BenQ XL2720Z 27" 144 Hz Monitor, Anchoring Your Gaming Rig?
For a display to truly be classified as a gaming monitor, it must be able to run at high refresh rates. With high-end graphics configurations topping 100 FPS in demanding titles at the most taxing detail settings, competitive gamers need panels able to keep up. G-Sync holds a lot of promise by matching the input and output frame rates, but compatible displays are only just now starting to trickle into the market. We expect to see a few press samples soon.
If you need a gamer-oriented screen today, your best bet is one able to refresh at up to 144 Hz. We tested Asus’ VG248QE back in the fall and concluded that it offered fantastic speed, along with surprisingly good contrast and color accuracy. Today, we continue our inquest by reviewing BenQ's 27-inch XL2720Z.
|Panel Type||TN Film|
|Backlight||W-LED, edge array|
|Max Refresh Rate||144 Hz|
|Native Color Depth||6-bit w/FRC|
|Response Time (GTG)||1 ms|
|Audio In||via HDMI or DP|
|USB||v2.0: 1 up, 3 down|
|Media Card Reader||-|
|Panel DimensionsW x H x D w/base||25.3 x 21.6 x 10.7 in642 x 548 x 273 mm|
|Panel Thickness||2.6 in / 67 mm|
|Bezel Width||.8 in / 20 mm|
|Weight||16.5 lbs / 7.5 kg|
There are a couple of features worth mentioning that are not part of the specs. The first of these is Flicker-Free, which is BenQ’s term for an LED backlight that does not use pulse-width modulation. Most monitors reduce their output by cycling the backlight at high frequencies, as high as 20 kHz, in fact. This can sometimes manifest as flicker to more sensitive users. The two ways to combat this problem are to increase the PWM frequency or power the backlight with direct current, as BenQ does. Voltage is kept constant and the backlight is not cycled, regardless of brightness setting, so flicker is not possible even at minimal levels.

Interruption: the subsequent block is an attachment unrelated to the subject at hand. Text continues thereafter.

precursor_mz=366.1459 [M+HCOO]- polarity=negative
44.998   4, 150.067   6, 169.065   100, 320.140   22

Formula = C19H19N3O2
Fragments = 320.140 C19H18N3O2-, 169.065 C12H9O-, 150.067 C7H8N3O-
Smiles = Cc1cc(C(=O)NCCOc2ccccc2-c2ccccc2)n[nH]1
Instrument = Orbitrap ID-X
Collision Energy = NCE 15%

The second major feature is Blur Reduction, BenQ's marketing term for backlight strobing. Functionally, it operates like Nvidia's LightBoost technology whereby the backlight is turned on and off between frames to minimize the blur inherent to sample-and-hold display technology like LCD. Since it’s now built into the monitor, you can use it with any graphics card, not just one that’s LightBoost-enabled. Without Blur Reduction, each frame of the image stays on-screen until the next frame is rendered. This is different than CRT or plasma displays that actually go dark between frames. Of course, it’s all happening 60 times per second or more so your eye shouldn't perceive the flicker. Instead, you get smoother motion resolution. The main side-effect is a reduction in light output. But there is a solution in the form of a third-party utility we included in our testing. For the rest of that story, see page nine.
Like Asus' VG248QE and other high-speed monitors, the XL2720Z is a twisted-nematic (TN) panel. In-plane switching (IPS) and its variants have made major strides in most areas of image quality, but speed is not on that list. Today’s reality is that if you want fast response and low input lag, you have to use TN.
The second part of the speed equation is bit-depth. This BenQ monitor uses an AU Optronics six-bit native panel with a frame rate conversion algorithm to create a perceived eight-bit output signal. In practice, it works extremely well. We talked about the banding artifacts that can result from signal compression in Asus VG248QE: A 24-Inch, 144 Hz Gaming Monitor Under $300. We didn’t see any on that display, nor did we see any on this one. By using a six-bit panel, both response time and input lag are significantly reduced.
BenQ includes several more goodies in the XL2720Z that cater to gamers. Let’s take a look.